The Sarai Programme at CSDS invites applications for three positions centered around media research. The research agenda is historical and contemporary, archive based and ethnographic, and will traverse a variety of media, including radio, gramophone, cassette, photography, film, television, video, and digital forms…
BioScope: South Asian Screen Studies invites paper abstracts for two upcoming special issues, focusing on ‘Regional Cinemas of India’ and ‘Videogame Cultures in South Asia.’ Guest editors for these issues will be S.V. Srinivas and Padmini Ray Murray, respectively. Interested authors may send abstracts of no more than 500 words by October 15, 2014, for both the special issues. Final papers should be 6000-8000 words long and are due on January 15, 2015. All papers will be reviewed through a blind peer review process.
The Centre for the Study of Developing Societies (CSDS), Delhi invites applications for Doctoral Fellowships for the year 2014-15. Up to six fellowships (of which one fellowship is earmarked for a teacher-fellow) will be awarded for a period of two years with possible extension of one year. Successful candidates will work on a doctoral dissertation in an Indian university under the supervision/co-supervision of a faculty member of CSDS. Students from Universities which do not allow for co-supervision need not apply.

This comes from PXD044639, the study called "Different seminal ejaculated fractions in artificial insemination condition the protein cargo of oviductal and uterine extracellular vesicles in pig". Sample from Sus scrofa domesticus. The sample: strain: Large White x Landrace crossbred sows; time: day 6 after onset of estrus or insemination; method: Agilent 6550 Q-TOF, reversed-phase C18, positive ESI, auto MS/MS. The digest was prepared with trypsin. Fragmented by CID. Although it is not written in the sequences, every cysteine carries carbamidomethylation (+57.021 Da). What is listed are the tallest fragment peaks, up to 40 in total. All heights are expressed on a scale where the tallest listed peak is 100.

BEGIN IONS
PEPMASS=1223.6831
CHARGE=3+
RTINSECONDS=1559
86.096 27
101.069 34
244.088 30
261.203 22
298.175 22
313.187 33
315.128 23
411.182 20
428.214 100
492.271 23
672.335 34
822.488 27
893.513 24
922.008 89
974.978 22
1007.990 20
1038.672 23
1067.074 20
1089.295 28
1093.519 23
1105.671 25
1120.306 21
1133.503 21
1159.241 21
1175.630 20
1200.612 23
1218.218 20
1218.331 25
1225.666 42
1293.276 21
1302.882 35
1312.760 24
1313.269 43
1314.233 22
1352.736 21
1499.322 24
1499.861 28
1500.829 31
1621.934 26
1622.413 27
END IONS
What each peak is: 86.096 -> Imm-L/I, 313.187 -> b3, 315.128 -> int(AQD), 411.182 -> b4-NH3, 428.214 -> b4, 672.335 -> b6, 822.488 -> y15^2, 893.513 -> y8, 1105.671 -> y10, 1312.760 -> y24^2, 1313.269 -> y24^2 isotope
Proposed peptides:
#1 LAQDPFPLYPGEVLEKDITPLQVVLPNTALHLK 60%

The Sarai Programme, Centre for the Study of Developing Societies, Delhi, invites proposals from individuals for research projects on contemporary social and digital media, its ecologies and histories. Research is supported by a project grant from the Indian Council of Social Science Research.
The Sarai Programme at CSDS invites applications for 2 research positions, to work on the subject of `media and information infrastructures’. The research agenda is historical and contemporary, archive based and ethnographic, and will traverse a variety of media, including radio, gramophone, cassette, photography, film, television, video, and digital forms.
The Sarai-CSDS Independent Fellowships allow the time for individuals from diverse backgrounds to either begin or continue research into specific aspects of media and urban culture and society, broadly and creatively defined, and to also think carefully and rigorously about the various public forms in which their research might be rendered. We are also interested in using the materials generated through the research to continue to build up our thematic archive of research on the city. Thus, we see the fellowship as an important source for this archive.